An investigation by the Health and Safety Executive (HSE) revealed that Hillhouse Precast Concrete Ltd had failed to recognise that the ‘hold to run’ control switch was a safety feature of the device and failed to maintain it appropriately or replace it with an identical switch.
Hillhouse Precast Concrete Ltd, of Hillhouse Quarry, Troon, Ayrshire, was fined £10,000 after pleading guilty to breaching Regulation 5 of the Provision and Use of Work Equipment Regulations 1998.
Council prosecuted after worker falls from cherry picker
Unhealthy workspaces costing firms billions
The research by ergonomics specialist Fellowes found that badly set up or poorly equipped workstations result in one in five office workers missing almost three weeks of work a year from health problems such as backache (40%), tense shoulders (37%), eye problems (30%) and depression (17%).
The research revealed that half of the office workers surveyed said they had not had a workstation risk assessment in the last 12 months, despite it being a legal requirement.
It also revealed that half of those surveyed believe their workplace has made them ill and affected their home life, while nearly three-quarters claim they suffer ill-health as a direct result of poorly equipped desks.
In addition to damaging home life, the research found that employees’ well-being is compromised further with a quarter of people stating that their personal interests and activities suffer, while 14% have taken time off sporting activities.
Louise Shipley of Fellowes said: "Most of us spend a great deal of time at our desks so we need to think harder about the conditions we’re working in – and invest in protecting our health and ultimately, our quality of life.
"Employers have a responsibility to their employees and that includes making sure they can work safely and productively.”
She added: "Investing in the right kind of supportive, ergonomic accessories and workspace assessments should be a part of that process to ensure they have a more engaged and healthy workforce.”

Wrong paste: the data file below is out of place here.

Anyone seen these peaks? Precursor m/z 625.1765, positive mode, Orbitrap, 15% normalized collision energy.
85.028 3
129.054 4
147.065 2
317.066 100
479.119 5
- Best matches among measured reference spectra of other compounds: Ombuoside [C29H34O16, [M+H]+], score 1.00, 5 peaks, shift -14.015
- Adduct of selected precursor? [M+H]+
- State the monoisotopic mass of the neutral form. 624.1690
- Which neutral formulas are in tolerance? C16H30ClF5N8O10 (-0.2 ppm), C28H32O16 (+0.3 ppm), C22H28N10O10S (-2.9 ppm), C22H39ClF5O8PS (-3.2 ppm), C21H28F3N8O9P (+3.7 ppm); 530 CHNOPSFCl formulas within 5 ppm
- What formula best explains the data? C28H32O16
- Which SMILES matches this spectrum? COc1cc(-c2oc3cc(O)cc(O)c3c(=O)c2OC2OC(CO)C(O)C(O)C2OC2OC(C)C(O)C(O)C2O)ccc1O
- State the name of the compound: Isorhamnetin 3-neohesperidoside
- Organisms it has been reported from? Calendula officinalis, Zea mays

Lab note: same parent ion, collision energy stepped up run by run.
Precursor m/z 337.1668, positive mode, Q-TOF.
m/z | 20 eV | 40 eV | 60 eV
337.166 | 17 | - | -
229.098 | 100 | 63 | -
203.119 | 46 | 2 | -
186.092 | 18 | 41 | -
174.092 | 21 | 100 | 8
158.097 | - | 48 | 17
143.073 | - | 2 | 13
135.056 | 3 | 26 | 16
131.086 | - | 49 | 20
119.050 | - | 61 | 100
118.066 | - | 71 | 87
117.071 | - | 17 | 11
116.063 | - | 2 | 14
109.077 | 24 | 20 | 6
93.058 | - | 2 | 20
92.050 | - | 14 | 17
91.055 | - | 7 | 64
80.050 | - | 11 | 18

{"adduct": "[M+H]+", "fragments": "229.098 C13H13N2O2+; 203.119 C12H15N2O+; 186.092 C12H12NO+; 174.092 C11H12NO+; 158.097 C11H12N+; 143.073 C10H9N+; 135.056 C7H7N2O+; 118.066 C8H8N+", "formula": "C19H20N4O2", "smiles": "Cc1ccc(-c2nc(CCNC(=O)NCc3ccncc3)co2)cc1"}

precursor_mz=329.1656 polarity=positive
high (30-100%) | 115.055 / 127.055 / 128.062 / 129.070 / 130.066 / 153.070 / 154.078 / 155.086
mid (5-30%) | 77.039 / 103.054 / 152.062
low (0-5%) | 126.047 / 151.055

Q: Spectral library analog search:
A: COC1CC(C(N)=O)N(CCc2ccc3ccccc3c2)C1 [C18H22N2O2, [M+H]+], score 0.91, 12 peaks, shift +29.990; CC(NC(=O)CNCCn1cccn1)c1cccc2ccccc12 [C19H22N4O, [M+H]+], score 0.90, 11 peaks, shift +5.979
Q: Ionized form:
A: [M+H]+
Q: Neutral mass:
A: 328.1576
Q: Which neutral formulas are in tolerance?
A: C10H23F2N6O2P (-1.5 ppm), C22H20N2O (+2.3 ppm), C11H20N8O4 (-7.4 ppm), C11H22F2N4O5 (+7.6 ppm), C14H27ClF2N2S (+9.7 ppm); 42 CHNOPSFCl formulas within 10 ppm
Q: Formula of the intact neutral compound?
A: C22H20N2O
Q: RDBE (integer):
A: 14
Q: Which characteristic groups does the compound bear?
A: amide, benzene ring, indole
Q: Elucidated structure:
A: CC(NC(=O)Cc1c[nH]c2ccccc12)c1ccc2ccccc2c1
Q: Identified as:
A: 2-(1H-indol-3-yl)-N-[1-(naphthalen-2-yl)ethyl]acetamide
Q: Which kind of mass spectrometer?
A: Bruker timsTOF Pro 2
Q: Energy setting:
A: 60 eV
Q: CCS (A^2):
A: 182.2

General practitioner and health broadcaster Dr Sarah Jarvis commented: "The impact of the working environment on office workers’ health is all too often overlooked by businesses.
"What is very clear from the research is that the way you work and the equipment you use has a major impact, not just on your workplace health, but on your wider health too.”
Dr Jarvis added: "On a daily basis I see many patients suffering particularly from back pain, and I ask routinely about workplace set-up because I know the consequences of poor posture and spending long periods sitting in the wrong position.”
Protective Gloves Get Used and Abused
To William S Halsted we owe a great deal, anesthesia, hospital charts, the hospital resident and last but not least, the rubber glove as we know it today. While it is said he developed the first gloves to protect the hands of fair Caroline, his wife to be, he was no doubt the first to see some of gloves many challenges. In both food and healthcare environments gloves can be a double edged sword, both protecting and contaminating, reducing exposures and producing exposures. This blog post will explore the glove risk paradigm in food and healthcare settings.
False Claims and Not
Gloves are personal protective equipment meant to protect workers from exposures to hazardous chemicals or harmful microorganisms associated with patient or raw food. At the same time they perform the function of protecting patient or ready-to-eat food from potential pathogens residing on the hands of the wearer. Whether it be food safety manager or infection control practitioner, neither will object to the claim that gloves can too easily provide a false sense of security to the wearer. Failure to change gloves at proper frequency in both environments is recognized to be at least as common a problem as lack of hand hygiene (HH). The two are inexplicably linked and often times considered partners in crime. When worn correctly in healthcare environments gloves have consistently helped reduce hospital associated infection rates. This despite the fact that in food and healthcare the most commonly used gloves are not sterile but protected for the most part by the reality or claim of “…only biological contaminates being harmless microbial species”. Yet to have any benefit they must be worn, and it is amazing how many foodborne illness outbreaks that have occurred where a sick food worker will have claimed to have worn their gloves when we know they probably didn’t even wash their hands. Here as in many other instances, either one of which (HH or glove use) would have prevented the outbreak from occuring. Public health experts have debated claims of glove superiority verses hand hygiene since Halstead's time, but fortunately we have reached a more evolved mental construct that places the two as interdependent components that can together effectively deal with the continuum of microbial exposure and chemical insult.
When gloves are chosen and worn properly they come in handy at significantly reducing the risk of pathogen transmission. When misused or abused and finger sized fragments end up in food, it is fortunate and planned that they come in so many cheerful colors. And indeed color coding is a strategy used for food operations to delineate raw food handling from cooked food handling processes and used similarly in healthcare to denote protection against different threats or exposures. Further in healthcare, color change gloves provide indication of puncture not to protect patient but the wearer. And lest we think puncture and break is rare, gloves are now made where pieces can be detected by automatic food detection systems that are in all respects colorblind.